AstonRep pulls out all the stops for demanding production of ‘Equus’

Mounting more ambitious productions was the reason AstonRep traded in its longtime home at Raven Theatre for the larger stage at The Edge.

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Sean William Kelly and Jordan Pokorney in AstonRep Theatre Company’s production of EQUUS.

Sean William Kelly (left) and Jordan Pokorney star in AstonRep Theatre Company’s production of “Equus.”

Emily Schwartz

In selecting the opening production for its 12th season, the first in its new home at the Edge Theater, AstonRep Theatre Company wanted to make a splash.

Safe to say, plays don’t come much splashier than “Equus,” running through Oct. 27.

“‘Equus’ is the type of show that has a name to it. People say, ‘Oh yeah, the one where Harry Potter was nude on Broadway,’” said director Derek Bertelsen, referencing Daniel Radcliffe’s star turn in a 2008 revival.



When: Through Oct. 27

Where: AstonRep Theatre Company at The Edge Theater, 5451 N. Broadway

Tickets: $20


Note: Show contains nudity and depictions of violence

Centered on the story of a psychiatrist and his treatment of a young man whose violence against horses is the catalyst upon which the drama hinges, Peter Shaffer’s 1973 play has long been catnip for actors and audiences alike.

Richard Burton and Anthony Hopkins are among the performers who’ve sunk their considerable talents into the role of psychiatrist Martin Dysart, along with Radcliffe’s recent take on young Alan Strang. And there’s that notorious nude scene, which has attracted curiosity seekers for decades.

AstonRep is banking on those past associations to woo theatergoers. At the same time, Bertelsen instructed his cast, led by Rian Jairell as Dysart and Sean William Kelly as Strang, to ignore all prior productions, including a poorly received 1977 film version. 

“I told them, ‘Don’t watch the movie. Don’t watch clips online.’ We want to find the play ourselves. I want them to create their own characters,” he said. “Fortunately, Peter Shaffer wrote a beautiful play. He gives his actors a lot of information without telling them what to do.” 

The complexity of the themes Shaffer explores may come as a surprise to those whose knowledge of ‘Equus’ has been reduced to “the one about the naked guy with horses.”

“The entire play is ‘Why did he do it?,’” Bertelsen said of the horse stabbings around which “Equus” revolves. “And it doesn’t answer all the questions. There’s this idea of what is sanity and what is passion, good versus evil, and what we want to do versus what we should do.”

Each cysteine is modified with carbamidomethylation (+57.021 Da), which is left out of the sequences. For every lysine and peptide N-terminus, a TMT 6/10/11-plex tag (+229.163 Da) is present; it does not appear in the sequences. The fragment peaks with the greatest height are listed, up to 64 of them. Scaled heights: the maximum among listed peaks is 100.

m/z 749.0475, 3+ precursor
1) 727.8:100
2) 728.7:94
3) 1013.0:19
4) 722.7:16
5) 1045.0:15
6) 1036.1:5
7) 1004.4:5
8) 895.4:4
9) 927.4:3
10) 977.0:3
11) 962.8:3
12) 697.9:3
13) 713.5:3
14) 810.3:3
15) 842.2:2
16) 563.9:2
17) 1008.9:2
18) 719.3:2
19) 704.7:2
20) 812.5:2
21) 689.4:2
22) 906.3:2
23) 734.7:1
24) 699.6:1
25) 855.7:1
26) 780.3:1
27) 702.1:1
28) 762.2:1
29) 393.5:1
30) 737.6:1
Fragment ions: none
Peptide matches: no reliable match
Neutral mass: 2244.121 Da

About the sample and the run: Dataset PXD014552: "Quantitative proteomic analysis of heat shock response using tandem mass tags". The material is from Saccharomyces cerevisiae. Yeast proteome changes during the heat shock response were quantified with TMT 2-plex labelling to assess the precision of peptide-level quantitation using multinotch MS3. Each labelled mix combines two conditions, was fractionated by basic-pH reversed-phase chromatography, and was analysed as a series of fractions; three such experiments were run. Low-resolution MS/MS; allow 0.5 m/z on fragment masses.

Sean William Kelly stars as the troubled Alan Strang in the AstonRep production of “Equus” at The Edge Theater.

Sean William Kelly stars as the troubled Alan Strang in the AstonRep production of “Equus” at The Edge Theater.

Emily Schwartz

AstonRep explores these dualities in an ingenious way that also happens to solve one of the play’s greatest conundrums, particularly for a small theater company: How to portray the horses?

Though Sidney Lumet opted for actual animals in his film version, theatrical productions have typically outfitted actors with masks to represent the equine characters. AstonRep is likewise taking that route, with masks designed by Jeremiah Barr, but with a twist.

“We double-cast the characters as the horses,” Bertelsen explains. “So it’s the two leads and the six others [actors] who double as horses. During the horse stabbing, you can see [Alan] stabbing the horses, but they’re also people he’s interacted with. It really plays up that dichotomy.”

To help meet the demands the play places on its actors, Bertelsen enlisted Claire Yearman as intimacy/violence choreographer, Claire Allegra Taylor as movement director, and Bethany Hart as dialect coach. 

“There’s a lot of working parts, it’s been a challenge,” he said. “It’s like an iceberg. The audience just sees the tip.” 

But mounting more ambitious productions was precisely the reason AstonRep traded in its longtime home at Raven Theatre for the literally larger stage at The Edge. 

“You walk into the theater and there’s so much more room. But there’s also more seats to fill. We realized, ‘We’ve got to step it up,’” Bertelsen said. “I think we did.”

Patty Wetli is a local freelance writer.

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